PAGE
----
my sidekick Lizz!

Materials I used:

  • Knee length or tea-length dress
  • Tape
  • Felt cut into the shapes you need! The Solar System theme is easy, but you could customize your dress to whatever science subject you are studying! If you need inspiration, check out Monsters and Molecules blog where all “Dresses of the Frizz” are displayed! Amazing!
  • Toy Lizz!

I put this costume together in less than an hour (and that includes the many interruptions from my children!). Even though Magic School Bus is no longer on tv, the kids still knew who I was! Apparently it’s on Netflix… The costume was a big hit! Now if only I had a magic bus that could transport my students to cool places…

 

Saving Sam – A Great First Day Activity

 School started over a week ago for me! I’m just feeling like I’m back into the swing of things. It always takes a little while to get back into the habit of packing my lunch, organizing my lessons and getting my teacher voice back. Those first few days are hard on the vocal cords!

Because those first days of school require SO many instructions and procedures, it can be hard to really get into learning. However, the learning is what we want for our students! Maybe you all make the rules of how to line up for PE super exciting, and going through the weekly schedule extra suspenseful for your students. I, however, tire of those things quickly. But what can you do to shake things up a little?

My students must Save Sam! Saving Sam is a great first (or second or third) day activity for students from upper elementary through high school. I found this activity online (through Pinterest of course) a few years ago and LOVE using it to break up those “instruction” days.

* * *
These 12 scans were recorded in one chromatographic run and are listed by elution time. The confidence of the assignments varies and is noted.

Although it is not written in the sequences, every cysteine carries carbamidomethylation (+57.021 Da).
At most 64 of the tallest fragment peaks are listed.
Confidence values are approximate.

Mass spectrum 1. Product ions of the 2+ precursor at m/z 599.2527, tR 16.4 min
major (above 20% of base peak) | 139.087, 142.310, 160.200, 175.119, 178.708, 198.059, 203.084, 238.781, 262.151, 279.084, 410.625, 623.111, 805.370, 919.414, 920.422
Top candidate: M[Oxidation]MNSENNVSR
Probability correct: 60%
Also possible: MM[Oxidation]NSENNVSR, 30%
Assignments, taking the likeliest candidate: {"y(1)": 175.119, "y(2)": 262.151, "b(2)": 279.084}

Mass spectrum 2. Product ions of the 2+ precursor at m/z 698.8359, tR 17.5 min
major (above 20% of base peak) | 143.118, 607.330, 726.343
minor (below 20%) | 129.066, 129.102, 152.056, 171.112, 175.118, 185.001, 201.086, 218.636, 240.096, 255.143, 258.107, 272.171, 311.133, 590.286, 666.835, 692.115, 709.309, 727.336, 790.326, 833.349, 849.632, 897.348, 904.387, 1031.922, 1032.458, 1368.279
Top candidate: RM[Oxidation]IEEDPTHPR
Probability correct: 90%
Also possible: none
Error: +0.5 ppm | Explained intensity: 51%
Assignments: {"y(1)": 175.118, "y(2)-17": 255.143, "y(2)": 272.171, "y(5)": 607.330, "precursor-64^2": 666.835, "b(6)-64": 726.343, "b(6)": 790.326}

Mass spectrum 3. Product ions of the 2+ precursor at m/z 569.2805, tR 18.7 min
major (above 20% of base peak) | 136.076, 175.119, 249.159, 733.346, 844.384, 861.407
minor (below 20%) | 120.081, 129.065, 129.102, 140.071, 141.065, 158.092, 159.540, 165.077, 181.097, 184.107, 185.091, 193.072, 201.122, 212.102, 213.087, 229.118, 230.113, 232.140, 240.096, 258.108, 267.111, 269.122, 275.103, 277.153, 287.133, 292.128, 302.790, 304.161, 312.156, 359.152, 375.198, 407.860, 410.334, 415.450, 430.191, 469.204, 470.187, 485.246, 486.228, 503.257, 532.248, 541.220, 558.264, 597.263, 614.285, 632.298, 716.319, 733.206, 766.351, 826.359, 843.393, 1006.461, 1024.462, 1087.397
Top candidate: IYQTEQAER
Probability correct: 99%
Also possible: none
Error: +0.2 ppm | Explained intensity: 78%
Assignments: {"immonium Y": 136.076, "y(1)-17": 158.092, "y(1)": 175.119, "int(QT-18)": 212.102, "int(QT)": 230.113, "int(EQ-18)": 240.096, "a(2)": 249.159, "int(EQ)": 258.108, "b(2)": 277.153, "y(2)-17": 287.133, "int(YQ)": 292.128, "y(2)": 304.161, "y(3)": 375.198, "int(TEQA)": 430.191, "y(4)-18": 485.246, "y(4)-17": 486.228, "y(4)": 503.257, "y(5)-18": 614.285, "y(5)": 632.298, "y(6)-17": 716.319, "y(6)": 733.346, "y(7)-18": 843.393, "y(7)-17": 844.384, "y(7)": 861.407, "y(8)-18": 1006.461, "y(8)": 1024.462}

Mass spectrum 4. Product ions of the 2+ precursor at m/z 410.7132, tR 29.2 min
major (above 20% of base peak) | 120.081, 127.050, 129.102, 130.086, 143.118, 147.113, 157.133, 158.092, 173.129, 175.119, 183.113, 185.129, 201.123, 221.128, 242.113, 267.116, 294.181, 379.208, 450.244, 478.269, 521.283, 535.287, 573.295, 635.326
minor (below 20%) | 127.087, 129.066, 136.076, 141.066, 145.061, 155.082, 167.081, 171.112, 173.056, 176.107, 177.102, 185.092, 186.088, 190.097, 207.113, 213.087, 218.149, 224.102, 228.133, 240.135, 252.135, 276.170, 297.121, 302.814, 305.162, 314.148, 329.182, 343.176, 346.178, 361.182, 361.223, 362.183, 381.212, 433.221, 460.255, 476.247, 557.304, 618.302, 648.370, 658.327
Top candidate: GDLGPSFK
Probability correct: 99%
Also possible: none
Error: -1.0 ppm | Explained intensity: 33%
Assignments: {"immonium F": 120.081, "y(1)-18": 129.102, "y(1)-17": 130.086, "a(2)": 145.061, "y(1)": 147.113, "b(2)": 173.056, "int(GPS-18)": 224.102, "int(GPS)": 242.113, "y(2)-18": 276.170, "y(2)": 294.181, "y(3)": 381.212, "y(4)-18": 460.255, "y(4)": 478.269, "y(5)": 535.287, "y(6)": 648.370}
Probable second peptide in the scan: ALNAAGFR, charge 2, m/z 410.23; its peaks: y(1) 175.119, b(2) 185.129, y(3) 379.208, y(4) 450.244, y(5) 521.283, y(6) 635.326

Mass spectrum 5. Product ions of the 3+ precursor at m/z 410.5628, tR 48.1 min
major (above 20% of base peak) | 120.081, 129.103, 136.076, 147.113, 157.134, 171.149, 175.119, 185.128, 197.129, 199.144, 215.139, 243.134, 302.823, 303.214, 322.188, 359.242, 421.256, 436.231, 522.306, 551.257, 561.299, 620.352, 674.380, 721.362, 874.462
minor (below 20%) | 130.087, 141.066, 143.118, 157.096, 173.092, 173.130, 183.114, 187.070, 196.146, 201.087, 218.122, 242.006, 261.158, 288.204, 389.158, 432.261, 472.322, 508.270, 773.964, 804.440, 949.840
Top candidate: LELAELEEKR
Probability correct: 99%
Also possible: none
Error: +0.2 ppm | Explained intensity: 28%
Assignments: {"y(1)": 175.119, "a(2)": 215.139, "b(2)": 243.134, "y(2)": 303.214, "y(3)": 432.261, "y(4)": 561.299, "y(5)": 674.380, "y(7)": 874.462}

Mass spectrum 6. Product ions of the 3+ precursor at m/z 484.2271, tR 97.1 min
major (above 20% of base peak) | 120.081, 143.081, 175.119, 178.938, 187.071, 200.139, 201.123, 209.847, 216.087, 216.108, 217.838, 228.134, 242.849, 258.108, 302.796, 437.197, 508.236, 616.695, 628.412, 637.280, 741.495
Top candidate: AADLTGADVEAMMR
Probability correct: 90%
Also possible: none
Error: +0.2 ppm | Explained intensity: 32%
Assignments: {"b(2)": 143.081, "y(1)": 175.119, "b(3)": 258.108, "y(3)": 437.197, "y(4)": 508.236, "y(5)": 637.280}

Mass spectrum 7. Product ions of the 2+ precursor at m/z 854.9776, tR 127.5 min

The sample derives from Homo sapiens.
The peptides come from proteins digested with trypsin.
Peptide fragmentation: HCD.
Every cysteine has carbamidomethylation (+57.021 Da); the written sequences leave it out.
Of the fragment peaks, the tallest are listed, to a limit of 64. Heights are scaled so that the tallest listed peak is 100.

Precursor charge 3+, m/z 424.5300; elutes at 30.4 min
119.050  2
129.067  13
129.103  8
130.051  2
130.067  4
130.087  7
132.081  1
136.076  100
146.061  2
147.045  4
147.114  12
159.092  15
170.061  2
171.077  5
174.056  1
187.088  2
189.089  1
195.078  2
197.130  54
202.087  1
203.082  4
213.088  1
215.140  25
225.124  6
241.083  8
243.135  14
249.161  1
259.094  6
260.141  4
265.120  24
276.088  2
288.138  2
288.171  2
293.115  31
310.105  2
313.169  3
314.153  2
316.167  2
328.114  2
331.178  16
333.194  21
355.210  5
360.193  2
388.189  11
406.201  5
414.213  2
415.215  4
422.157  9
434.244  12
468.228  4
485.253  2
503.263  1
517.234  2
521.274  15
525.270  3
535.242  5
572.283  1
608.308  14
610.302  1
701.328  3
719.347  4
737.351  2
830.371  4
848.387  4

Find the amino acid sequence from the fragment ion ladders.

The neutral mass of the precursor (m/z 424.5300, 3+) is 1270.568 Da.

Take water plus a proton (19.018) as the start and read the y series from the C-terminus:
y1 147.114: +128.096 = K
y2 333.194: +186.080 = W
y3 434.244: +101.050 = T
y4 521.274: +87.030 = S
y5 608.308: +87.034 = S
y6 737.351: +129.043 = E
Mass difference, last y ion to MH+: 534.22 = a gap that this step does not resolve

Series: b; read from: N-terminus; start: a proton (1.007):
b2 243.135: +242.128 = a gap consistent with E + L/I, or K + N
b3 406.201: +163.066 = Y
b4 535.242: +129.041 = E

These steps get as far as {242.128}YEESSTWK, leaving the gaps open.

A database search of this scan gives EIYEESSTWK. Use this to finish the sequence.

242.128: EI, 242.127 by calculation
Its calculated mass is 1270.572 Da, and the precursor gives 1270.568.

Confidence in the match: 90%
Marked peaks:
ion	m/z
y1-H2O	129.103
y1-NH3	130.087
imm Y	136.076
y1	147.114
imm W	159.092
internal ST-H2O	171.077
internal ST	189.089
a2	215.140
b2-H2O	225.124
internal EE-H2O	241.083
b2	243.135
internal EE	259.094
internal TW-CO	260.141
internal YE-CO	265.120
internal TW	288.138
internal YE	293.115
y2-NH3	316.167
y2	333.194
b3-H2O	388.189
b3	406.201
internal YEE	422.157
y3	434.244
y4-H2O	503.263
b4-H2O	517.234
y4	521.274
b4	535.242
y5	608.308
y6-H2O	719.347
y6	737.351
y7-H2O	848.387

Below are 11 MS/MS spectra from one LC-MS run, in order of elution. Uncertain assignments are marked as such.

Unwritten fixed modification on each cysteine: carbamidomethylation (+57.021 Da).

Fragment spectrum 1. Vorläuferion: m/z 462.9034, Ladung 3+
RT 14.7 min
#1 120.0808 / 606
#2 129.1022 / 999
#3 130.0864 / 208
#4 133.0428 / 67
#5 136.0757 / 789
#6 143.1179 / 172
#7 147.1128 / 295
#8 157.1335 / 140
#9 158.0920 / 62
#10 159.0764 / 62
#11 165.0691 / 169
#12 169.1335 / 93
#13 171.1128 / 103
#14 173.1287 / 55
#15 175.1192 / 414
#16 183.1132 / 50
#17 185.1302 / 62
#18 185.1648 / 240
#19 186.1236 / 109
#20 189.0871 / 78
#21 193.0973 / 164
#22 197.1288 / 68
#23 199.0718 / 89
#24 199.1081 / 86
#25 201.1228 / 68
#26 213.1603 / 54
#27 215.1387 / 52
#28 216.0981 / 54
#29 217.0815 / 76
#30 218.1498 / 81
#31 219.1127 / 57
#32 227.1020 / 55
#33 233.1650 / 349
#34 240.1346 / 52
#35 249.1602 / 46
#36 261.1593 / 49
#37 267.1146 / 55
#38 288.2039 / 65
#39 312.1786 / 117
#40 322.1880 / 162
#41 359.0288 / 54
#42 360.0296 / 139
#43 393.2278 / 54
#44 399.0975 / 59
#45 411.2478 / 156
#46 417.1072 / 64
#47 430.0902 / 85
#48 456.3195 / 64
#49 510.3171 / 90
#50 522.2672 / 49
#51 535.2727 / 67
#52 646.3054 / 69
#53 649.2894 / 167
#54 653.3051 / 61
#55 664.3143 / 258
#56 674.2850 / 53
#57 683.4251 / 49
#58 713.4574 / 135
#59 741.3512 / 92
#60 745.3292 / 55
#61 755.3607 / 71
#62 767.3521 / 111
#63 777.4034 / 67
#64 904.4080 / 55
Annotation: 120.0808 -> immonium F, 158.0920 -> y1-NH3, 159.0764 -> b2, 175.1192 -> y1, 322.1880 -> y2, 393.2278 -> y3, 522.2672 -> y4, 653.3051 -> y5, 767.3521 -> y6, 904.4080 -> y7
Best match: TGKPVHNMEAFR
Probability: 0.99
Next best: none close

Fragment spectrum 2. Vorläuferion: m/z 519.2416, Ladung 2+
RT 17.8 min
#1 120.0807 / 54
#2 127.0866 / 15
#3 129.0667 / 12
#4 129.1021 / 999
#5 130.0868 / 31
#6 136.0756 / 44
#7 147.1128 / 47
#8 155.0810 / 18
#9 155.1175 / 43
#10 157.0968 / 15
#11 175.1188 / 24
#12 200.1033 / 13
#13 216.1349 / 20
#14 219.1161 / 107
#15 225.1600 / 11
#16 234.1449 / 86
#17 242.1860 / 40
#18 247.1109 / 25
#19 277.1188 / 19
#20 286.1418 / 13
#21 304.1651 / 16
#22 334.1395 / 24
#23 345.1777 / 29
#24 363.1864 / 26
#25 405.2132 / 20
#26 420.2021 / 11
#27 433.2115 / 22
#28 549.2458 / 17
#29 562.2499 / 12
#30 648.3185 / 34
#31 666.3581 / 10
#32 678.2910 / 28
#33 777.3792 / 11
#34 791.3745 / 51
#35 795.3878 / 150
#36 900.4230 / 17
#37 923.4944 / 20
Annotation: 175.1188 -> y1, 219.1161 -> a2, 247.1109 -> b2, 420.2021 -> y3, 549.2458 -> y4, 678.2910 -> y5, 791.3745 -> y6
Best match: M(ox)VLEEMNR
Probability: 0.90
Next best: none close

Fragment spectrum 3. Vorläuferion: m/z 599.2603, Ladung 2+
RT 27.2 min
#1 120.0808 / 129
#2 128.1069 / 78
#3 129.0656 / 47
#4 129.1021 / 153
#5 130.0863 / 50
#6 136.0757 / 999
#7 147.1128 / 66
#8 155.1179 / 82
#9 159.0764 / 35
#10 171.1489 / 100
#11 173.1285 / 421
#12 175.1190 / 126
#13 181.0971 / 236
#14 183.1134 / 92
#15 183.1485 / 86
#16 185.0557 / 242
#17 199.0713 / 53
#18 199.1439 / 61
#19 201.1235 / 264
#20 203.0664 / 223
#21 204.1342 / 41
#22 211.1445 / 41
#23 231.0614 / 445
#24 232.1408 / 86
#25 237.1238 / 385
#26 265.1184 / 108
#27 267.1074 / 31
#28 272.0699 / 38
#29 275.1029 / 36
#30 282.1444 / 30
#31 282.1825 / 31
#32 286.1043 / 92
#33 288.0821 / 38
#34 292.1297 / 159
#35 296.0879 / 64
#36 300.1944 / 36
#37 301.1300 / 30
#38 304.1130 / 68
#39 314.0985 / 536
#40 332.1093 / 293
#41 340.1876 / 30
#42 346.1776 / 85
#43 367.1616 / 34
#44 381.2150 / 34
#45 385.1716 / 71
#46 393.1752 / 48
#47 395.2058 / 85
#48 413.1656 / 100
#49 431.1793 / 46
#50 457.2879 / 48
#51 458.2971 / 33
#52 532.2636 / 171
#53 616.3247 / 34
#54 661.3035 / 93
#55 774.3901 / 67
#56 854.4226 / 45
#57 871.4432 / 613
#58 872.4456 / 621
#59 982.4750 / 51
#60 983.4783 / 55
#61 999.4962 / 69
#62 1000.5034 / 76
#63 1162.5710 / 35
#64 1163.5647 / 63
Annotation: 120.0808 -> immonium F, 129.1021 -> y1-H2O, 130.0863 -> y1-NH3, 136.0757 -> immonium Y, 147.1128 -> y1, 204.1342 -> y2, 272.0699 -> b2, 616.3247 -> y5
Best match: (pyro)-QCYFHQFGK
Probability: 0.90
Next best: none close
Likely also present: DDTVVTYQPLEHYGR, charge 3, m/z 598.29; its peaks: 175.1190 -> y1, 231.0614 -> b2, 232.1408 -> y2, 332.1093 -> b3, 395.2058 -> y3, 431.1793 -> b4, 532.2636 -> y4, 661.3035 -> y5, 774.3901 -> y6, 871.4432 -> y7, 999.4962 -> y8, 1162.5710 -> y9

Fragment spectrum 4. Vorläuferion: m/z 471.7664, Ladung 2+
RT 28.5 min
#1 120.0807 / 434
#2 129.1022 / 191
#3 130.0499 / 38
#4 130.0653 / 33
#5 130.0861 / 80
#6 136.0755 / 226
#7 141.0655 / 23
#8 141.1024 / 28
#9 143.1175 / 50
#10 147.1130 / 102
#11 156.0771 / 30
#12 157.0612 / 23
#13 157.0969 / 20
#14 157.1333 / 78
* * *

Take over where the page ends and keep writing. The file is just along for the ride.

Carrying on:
Saving Sam

I’m not sure where I originally saw this activity, but there are many different places on the web that you can find it now. Here is the adapted version that I use in my classroom:

Materials

  • Gummy worm
  • Clear, plastic cup
  • Gummy LifeSaver
  • 2 Paper clips

Instructions

Student are paired up. Once they receive their materials, they must set up Sam as shown below:

The cup is upside down with the gummy Lifesaver underneath. “Sam” is on top of the cup. The students use the paper clips to help Sam!

 

The goal of this activity is for students to get the “life preserver” out from under the “boat” and onto Sam. Now, when I say onto Sam, I don’t mean just resting on top. Every time I do this, students immediately think they just have to get the lifesaver out from under the cup. Nope. Get it ON the worm. Students might think it isn’t possible, but it is! It just takes a little extra work! Any time someone touches any part with their hands, that group must begin again. If Sam or the life preserver hit the floor or desk, they also must start over.

End Results

Success!

After about 10 minutes, some students are successful, and some are not. Some groups tried the same thing over and over, while others continually changed their approach That’s ok! I actually don’t care if they truly “Save Sam” or not. The point of this activity is to learn to work together in order to solve a problem. In my classroom, I often challenge students to come up with a solution to an activity on their own. Often times, their original idea may not work and they must adapt and try something else. Also, there is no one right way to complete the task! Students can be successful using a variety of methods and learn to think differently about the scenario.

Saving Sam fits perfectly into my mini lesson of how we will be doing science in my classroom for the year! It can be used as a first day (or week) activity in order to bring up those points I mentioned. You can also use it anytime throughout the year to work on problem solving skills in a fun way.